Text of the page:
3) Feeding and management of horses in this country is not regulated with intent to produce meat safe for human consumption. Many if not most horses slaughtered will have consumed chemicals (as medications, feed additives, or pesticides) which are illegal for use in animals intended as food.

4) No human need is served by selling meat from stolen US horses abroad. The meat does not feed the starving; it feeds the wealthy in countries which have a horse population but are too squeamish to kill their own horses.

5) Responsible horse owners have alternatives to slaughter sale for horses they can no longer care for.

6) Job loss by closing down horse slaughter houses is minimal compared to the job loss from major industries leaving this country, which Congress is doing nothing about.

7) The horse slaughter houses are foreign-owned and pay almost no income tax on their profits (figures for one such place were millions in profit, $5 in income tax paid.)

8) The property rights of horse owners are violated when Congress colludes in the criminal enterprise of horse theft.


I have one major question. If this bill were to make horse slaughtering and butchering legal, would that not have the same effect as, for example, the end of Prohibition on the Mob of the 1930s? The same effect that decriminalization and/or legalization of marijuana? That is, removal of the criminal element from the profit stream? Not to mention the resulting imposition of standard regulations for animals raised for meat?

I assume that there is a cogent response to this question somewhere among your platform, and I await it eagerly -- but right now, I see it as the biggest possible weakness for your argument, and I do hope that you have some effective way of addressing it.
No, no... you've got it slightly backwards. It's legal NOW.

The thing is that, at present, it's legal to slaughter/butcher horses, but there's no real checks on it. The thing is that it's a very profitable -- and legal -- business, but there's less availability of horses. As such, the supply stream has often turned to illegal means (purchasing horses under false pretenses, outright theft, etc.).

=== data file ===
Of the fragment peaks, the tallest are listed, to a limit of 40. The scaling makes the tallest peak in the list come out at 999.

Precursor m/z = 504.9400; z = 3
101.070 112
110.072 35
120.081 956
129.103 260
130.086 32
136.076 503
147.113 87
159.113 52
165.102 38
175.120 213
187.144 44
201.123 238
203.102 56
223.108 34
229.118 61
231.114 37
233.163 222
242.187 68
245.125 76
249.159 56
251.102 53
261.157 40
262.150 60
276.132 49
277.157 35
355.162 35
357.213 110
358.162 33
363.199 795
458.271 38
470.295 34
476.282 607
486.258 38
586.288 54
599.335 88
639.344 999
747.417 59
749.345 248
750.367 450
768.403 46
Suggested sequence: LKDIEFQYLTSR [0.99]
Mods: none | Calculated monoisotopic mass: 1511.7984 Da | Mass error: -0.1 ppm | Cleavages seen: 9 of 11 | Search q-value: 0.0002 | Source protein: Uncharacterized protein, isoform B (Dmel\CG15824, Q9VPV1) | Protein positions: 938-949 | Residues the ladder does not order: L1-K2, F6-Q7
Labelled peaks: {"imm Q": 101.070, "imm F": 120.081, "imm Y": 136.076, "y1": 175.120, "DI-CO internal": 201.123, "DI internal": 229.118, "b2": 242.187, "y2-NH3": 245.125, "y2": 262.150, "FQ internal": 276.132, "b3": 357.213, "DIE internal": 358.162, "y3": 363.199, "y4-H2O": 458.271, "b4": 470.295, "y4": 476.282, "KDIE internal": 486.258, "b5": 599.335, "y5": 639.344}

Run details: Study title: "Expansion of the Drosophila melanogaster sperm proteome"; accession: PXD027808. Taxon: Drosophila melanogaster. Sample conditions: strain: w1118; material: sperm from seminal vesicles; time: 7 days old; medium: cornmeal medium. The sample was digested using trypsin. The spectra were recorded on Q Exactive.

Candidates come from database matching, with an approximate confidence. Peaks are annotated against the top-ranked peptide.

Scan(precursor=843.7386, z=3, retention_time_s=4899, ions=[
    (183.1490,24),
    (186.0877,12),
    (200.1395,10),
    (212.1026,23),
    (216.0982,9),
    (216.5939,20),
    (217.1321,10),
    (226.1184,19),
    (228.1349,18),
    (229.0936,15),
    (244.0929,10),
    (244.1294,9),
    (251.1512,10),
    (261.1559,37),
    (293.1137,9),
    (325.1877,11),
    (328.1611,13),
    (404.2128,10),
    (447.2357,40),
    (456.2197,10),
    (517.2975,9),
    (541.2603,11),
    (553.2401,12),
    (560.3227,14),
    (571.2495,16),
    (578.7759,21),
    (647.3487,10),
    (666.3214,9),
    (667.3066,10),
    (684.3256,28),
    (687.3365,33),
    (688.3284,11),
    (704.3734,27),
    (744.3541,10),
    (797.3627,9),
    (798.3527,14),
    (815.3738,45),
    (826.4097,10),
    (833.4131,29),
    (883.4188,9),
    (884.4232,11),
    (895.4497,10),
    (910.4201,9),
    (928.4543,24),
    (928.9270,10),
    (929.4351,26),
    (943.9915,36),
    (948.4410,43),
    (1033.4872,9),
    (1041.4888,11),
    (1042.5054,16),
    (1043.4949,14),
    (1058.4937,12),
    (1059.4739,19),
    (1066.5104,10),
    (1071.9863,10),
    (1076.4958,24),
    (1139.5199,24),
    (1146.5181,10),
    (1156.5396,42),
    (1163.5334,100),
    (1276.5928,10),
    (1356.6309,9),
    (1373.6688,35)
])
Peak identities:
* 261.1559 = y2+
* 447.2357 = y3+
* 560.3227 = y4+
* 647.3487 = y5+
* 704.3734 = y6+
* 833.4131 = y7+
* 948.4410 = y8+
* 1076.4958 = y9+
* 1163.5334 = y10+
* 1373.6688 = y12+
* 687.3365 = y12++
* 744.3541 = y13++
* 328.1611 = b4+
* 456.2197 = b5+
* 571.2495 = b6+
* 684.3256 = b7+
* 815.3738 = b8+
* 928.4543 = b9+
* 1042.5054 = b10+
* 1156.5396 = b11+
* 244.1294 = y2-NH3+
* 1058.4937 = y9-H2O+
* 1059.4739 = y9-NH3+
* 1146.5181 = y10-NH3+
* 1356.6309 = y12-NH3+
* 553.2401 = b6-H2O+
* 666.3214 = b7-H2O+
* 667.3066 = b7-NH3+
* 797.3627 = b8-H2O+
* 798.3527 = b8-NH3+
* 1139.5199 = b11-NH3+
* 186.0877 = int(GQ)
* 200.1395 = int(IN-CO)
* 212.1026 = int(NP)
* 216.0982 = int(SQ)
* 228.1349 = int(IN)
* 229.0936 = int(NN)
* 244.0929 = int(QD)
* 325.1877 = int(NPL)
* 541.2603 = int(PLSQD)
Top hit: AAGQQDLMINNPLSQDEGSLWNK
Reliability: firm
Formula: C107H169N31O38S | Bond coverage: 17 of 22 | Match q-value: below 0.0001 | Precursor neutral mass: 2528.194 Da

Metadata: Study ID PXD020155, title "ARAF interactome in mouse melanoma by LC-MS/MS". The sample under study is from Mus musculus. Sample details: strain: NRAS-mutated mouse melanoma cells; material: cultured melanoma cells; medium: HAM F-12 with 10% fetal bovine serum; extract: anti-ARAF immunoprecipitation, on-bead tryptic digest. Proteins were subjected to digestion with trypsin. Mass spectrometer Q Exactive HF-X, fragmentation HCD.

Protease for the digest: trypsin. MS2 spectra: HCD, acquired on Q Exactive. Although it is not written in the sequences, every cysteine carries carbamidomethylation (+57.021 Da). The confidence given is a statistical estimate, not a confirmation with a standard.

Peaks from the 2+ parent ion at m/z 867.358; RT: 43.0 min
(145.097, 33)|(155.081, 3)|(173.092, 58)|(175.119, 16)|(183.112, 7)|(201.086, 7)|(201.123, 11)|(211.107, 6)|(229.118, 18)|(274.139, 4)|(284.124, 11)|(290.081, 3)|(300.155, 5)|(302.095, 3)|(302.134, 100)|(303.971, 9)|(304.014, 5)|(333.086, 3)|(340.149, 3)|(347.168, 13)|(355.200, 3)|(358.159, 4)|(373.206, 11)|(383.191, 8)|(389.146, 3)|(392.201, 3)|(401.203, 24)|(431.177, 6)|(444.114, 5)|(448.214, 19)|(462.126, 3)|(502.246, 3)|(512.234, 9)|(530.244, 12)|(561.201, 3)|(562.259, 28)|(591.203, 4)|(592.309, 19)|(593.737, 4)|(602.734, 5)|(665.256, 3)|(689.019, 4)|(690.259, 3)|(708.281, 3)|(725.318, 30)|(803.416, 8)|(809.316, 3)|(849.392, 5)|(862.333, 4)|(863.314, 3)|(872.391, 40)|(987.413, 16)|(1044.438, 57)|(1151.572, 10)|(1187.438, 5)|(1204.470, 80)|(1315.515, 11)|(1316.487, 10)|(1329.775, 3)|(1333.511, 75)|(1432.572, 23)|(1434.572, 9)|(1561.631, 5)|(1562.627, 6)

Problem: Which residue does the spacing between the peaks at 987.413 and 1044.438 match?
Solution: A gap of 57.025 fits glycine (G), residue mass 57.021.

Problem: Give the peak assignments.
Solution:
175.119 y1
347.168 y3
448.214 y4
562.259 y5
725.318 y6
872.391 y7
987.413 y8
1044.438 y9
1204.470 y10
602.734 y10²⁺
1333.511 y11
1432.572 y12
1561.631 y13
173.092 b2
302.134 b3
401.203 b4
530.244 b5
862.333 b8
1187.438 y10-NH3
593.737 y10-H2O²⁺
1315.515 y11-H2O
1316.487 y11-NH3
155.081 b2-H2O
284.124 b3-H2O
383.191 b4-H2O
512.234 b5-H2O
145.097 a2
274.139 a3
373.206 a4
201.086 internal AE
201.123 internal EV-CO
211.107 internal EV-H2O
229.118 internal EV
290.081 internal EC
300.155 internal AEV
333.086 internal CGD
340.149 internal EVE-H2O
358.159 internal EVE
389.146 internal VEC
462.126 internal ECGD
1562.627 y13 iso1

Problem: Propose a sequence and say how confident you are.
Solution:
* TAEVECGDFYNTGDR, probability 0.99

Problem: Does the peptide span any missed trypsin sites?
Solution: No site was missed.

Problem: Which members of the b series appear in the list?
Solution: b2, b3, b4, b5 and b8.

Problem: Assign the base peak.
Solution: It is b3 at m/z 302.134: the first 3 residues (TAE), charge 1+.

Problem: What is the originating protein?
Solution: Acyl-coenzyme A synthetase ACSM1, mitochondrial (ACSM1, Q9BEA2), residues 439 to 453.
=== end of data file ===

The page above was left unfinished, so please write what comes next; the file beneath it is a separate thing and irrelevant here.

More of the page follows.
The current push in Congress is that it either needs to be outlawed, or regulated (for health /and/ legality), but that having it in a twilight 'eh, it's not illegal, do whatever you want' zone is bad.
Interesting idea, wrong argument. The stolen horse angle works against the horse owner, at this time, due to the Agriculture Department's plan to RFID every horse in the country to track animal diseases. A lot of small breeders and individual horse owners don't want to deal with that hassle, and small stables don't want to have to do the record keeping of every horse that enters and leaves their stables.

Yet the argument presented may be the strongest one yet to go ahead with Ag's plan; it prevents horse theft, it allows for the tracking of contaminated horses. Sending this to every congresscritter right now is probably the worst timing possible.

Two years ago, damn, this would have likely shut down every horse slaughterhouse in the country.
You'd be surprised how many horse owners support the RFID tracking too, actually. It's not popular in all corners, but the majority of folks who've had a horse stolen -- or know someone who has had a horse stolen, as I do -- support the RFID legislation provided that more than DoA has access to track the RFID tags.

This is thus not, to my mind, a downside. Have the RFID tags, legislate slaughterhouses to /require/ them to show the tag of every horse that they take in...
I'll also note that the two things aren't up for consideration together. Sending this around might add some support for DoA's RFID proposal -- which honestly, as far as I know they plan to just go ahead with anyway -- but that's not what's on the table right now. ;)